Global fundraising activity remained at a record pace mid-year, with $158.2 billion in fundraising at the end of Q2’22. The United States helped support global fundraising amounts, accounting for $121.5 billion at mid-year, up from the region’s annual record of $138.9 billion in 2021. in Q2’22 and is well placed to stay hot going into Q3’22.

Fundraising activity in Europe fell at a record pace, with $13.3 billion in fundraising at mid-year, while fundraising in Asia remained very subdued from highs previous years, with $16.9 billion raised in the first half of 2022.

No end in sight to uncertainty, but interest in new technologies will grow

As Q3’22 approaches, the global uncertainty plaguing the world is expected to continue, which will likely continue to keep the IPO window closed and venture capital investments low. Downside rounds could become more common as companies are forced to raise funding rounds despite the challenging fundraising environment.

M&A activity globally could increase as investors seek deals between struggling companies and start-ups in various sectors seek consolidation to improve their economies of scale and positions on the market. In technology, the crypto tide is likely to turn with further consolidation among companies heading into Q3 22 as many try to weather a massive asset sell-off.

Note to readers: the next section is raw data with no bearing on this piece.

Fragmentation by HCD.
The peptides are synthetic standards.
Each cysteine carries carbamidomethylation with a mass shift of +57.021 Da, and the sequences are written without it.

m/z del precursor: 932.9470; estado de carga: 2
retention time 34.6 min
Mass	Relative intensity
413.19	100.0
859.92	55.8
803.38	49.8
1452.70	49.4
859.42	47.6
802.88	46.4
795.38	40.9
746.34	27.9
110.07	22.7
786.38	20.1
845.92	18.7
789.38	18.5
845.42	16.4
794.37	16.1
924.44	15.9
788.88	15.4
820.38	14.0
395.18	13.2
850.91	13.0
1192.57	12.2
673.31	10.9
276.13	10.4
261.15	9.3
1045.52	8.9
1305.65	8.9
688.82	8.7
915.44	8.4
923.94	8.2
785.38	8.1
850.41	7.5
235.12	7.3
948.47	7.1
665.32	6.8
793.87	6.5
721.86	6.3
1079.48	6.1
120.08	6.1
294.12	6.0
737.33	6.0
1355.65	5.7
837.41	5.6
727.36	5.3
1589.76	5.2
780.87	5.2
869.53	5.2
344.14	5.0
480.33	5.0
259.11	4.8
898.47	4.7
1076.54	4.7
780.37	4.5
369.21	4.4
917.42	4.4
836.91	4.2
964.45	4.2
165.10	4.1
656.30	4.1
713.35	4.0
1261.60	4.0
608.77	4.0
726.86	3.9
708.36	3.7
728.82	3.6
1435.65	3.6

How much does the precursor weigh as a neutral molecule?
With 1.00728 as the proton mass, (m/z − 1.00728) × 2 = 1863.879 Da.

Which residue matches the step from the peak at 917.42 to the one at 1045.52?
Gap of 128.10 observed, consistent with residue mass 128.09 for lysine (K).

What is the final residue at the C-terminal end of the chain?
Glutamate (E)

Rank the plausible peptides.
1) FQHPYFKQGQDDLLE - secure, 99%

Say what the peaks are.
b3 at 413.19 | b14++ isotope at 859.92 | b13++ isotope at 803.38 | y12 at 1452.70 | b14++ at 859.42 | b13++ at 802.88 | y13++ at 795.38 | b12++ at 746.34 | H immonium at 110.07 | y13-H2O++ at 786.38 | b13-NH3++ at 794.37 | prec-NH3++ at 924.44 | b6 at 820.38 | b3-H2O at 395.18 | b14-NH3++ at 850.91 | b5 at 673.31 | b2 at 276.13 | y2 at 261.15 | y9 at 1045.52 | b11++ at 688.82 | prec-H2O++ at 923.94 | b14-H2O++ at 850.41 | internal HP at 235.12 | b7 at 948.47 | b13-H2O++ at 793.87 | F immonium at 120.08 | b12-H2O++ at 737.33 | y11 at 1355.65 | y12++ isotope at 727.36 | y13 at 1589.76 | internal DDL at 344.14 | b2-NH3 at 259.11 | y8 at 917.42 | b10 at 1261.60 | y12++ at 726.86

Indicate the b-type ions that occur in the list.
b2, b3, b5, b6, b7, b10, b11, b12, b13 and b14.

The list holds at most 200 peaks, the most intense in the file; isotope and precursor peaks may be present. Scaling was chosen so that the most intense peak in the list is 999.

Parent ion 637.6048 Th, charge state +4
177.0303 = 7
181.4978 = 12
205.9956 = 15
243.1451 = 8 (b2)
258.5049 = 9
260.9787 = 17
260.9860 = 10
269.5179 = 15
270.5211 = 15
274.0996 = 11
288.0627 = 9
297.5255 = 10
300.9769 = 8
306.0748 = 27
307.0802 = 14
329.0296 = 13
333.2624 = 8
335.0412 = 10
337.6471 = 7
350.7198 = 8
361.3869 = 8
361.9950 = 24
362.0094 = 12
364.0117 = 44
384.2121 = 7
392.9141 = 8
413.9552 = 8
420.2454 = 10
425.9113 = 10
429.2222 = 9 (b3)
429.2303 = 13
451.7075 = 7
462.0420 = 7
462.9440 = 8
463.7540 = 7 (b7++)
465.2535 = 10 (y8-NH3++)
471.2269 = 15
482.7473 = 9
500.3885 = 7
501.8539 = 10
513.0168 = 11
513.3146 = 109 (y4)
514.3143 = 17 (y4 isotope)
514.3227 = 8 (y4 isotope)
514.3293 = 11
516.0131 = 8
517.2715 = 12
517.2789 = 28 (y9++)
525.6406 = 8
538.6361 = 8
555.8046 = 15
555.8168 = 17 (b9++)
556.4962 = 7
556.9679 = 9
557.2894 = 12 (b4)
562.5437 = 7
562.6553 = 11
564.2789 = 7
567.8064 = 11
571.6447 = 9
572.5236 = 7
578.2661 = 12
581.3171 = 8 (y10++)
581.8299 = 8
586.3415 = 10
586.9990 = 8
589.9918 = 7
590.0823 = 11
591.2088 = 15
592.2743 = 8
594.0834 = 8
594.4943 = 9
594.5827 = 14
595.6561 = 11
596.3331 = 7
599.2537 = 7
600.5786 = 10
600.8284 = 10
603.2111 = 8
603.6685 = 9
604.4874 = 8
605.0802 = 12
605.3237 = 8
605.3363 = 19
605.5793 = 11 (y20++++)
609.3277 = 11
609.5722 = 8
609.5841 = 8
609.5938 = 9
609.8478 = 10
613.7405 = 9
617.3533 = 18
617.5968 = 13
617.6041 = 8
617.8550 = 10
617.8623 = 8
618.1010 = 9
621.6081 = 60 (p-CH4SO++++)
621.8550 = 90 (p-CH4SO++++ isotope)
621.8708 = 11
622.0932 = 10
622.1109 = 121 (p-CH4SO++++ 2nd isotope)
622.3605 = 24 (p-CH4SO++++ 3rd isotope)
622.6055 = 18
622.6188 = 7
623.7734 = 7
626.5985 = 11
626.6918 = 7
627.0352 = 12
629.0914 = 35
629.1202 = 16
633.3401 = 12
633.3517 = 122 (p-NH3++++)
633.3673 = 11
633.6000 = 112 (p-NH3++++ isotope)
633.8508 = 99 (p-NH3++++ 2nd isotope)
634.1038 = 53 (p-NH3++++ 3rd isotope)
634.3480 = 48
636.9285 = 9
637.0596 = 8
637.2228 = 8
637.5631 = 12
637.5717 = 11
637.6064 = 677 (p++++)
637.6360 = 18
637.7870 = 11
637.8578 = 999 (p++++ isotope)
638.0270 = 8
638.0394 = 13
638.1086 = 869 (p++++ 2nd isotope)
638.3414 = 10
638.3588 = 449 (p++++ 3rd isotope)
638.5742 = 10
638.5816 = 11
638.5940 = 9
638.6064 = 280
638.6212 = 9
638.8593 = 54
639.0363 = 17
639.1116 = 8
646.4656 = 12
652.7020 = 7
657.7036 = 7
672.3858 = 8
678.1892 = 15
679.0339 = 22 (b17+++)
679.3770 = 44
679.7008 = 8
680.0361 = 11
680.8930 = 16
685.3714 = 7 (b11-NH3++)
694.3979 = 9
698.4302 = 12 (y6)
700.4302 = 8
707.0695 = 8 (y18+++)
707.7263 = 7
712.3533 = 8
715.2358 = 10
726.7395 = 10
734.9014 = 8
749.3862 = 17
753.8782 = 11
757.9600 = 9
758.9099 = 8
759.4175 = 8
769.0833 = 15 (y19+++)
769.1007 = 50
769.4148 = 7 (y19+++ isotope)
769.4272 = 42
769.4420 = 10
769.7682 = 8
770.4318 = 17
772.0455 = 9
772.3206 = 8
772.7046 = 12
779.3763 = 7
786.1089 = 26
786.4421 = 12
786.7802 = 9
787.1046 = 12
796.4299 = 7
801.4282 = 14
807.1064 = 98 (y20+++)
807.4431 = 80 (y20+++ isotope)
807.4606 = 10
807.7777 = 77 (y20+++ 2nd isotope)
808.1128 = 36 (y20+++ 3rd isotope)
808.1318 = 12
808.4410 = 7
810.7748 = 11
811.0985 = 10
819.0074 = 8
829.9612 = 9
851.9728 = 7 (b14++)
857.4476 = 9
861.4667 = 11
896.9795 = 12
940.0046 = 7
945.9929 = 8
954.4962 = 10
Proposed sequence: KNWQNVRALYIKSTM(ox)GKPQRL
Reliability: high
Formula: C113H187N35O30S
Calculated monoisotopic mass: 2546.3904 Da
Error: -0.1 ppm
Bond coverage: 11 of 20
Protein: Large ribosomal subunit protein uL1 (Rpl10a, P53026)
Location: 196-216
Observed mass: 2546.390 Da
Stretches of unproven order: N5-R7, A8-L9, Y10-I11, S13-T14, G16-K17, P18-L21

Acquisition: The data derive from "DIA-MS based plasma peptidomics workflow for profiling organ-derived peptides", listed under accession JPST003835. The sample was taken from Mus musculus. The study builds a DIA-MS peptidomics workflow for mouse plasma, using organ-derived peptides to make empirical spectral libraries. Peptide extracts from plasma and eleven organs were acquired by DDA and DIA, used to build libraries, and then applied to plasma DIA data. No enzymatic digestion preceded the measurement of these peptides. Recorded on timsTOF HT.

“While there is still some dry powder, over the next quarter venture capitalists are going to become much more critical of targets and are likely to put more and more emphasis on the profitability,” said Conor Moorehead of KPMG Private Enterprise in the Americas region and partner of KPMG in the United States.

“We have been talking for some time about potential consolidations, especially in more mature sectors like e-commerce. While the top one, two or three companies in a particular space might continue to be attractive to investors, the others will likely experience a setback. This will likely lead to consolidation as companies run out of cash.

Notes to Editors